Boulder election results not certified by canvass board -- only county rejection in Colorado
Election day may seem like a fading memory in Colorado. But the divisiveness of the race is alive in Boulder County, where members of the canvass board has refused to certify the results, arguing that there were many problems -- including dozens of precincts where they say more votes were counted than ballots cast. Election officials call those allegations false and maintain that the refusal to certify won't impact the outcome.
Big photos below.
The canvass boards in each county are the bodies that audit the election and are responsible for officially certifying the results after all the ballots have been counted.
Each canvass board can have two representatives from the Democratic, Republican and American Constitution parties -- plus the county clerk and recorder.
Sam Levin Governor John Hickenlooper at a vote center in Aurora on election day.
On the Boulder Canvass Board, the two Republican representatives and the two from the American Constitution Party, which became a major party last year, voted not to certify the election. Those four outweighed the two Democratic canvass board members and Boulder Clerk and Recorder Hillary Hall, also a Democratic, who voted to certify the election results.
That makes Boulder the only county not to have its election certified by the canvass board. The county's elections are now in the hands of the Secretary of State's office.
The canvass board members who rejected certification cite what they see as several serious flaws in the operation of the election. Meanwhile, Hall says the election and its results are solid and portrays the conflicting views as politically motivated and outside of the board's scope.
"The clerks run the election, but the elections don't belong to them," says canvass board member Mary Eberle, who represented the American Constitution Party and voted against certification. "Elections belong to the citizens...and in this particular election, and I fear in many elections in Colorado, the clerks did not allow the citizens to play the role that the general assembly has intended for them to play -- and that's the oversight and the ability of election watchers to correct discrepancies."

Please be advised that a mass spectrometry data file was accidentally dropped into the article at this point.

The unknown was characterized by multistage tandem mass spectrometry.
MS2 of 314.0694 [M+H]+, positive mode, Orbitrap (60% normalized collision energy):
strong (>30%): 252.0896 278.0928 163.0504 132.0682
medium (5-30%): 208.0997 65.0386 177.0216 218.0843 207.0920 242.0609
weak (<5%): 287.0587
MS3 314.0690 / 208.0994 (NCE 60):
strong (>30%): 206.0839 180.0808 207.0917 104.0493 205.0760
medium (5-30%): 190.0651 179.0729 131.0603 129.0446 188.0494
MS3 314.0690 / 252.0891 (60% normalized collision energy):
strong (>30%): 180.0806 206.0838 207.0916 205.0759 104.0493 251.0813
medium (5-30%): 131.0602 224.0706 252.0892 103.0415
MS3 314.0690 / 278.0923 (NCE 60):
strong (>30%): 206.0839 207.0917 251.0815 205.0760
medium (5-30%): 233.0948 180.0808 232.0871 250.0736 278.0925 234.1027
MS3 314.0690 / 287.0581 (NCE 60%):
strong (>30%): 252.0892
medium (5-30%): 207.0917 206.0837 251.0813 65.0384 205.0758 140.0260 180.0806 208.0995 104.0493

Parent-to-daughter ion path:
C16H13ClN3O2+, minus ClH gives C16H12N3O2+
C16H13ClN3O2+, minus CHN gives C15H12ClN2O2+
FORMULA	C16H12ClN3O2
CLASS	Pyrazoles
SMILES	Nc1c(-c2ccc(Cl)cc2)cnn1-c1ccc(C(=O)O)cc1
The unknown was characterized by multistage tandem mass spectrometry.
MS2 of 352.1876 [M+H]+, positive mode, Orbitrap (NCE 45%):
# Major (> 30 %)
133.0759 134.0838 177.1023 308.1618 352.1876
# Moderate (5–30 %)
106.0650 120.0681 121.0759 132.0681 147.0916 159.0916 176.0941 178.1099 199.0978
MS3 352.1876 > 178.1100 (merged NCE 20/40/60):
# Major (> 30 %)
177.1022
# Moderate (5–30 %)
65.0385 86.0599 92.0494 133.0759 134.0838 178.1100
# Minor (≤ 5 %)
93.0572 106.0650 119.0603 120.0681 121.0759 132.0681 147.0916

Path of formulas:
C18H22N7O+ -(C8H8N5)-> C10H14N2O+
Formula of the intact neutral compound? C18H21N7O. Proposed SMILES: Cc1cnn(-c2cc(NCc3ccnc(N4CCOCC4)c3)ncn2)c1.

She says, "Citizens can't have confidence in the results."
In a letter to Secretary of State Scott Gessler, on full view below, the opposing canvass board members explain why they are not certifying the election. Here is an excerpt:
In summary, thousands of ballots have been cast and counted without proper eligibility verification. Hundreds of others have been rejected without proper verification. If the lack of reasonable verification has allowed a meaningful number of ballots to be rejected or counted improperly, local contests in particular may be impacted. For example, we believe thatEberle argues that the clerk and recorder's office did not provide the data the canvass board needed to feel confident in the results and that, in general, proper checks on the validity of the votes were lacking, especially in regard to mail-in ballots.
• At least 18,500 ballots were not subjected to reasonable signature checks. Without further work we cannot estimate whether a material number of ballots were improperly rejected or accepted.
• 3,255 provisional ballots need considerably more review for both rejection and acceptance and partial acceptance. Some contest outcomes could be impacted by a high error rate.
• 130,000 ballots were recorded in the pollbook by the uncertified, trouble-prone Bell & Howell equipment. The impact on the accuracy of the pollbook and Official Abstract is unknown.
At the same time, she says there were 41 precincts in which "total votes counted" were more than "total ballots cast."
"That seemed unusual," says Eberle. "We think that [the cause]...needs to be determined."
Continue for response from Boulder election officials and for full documents.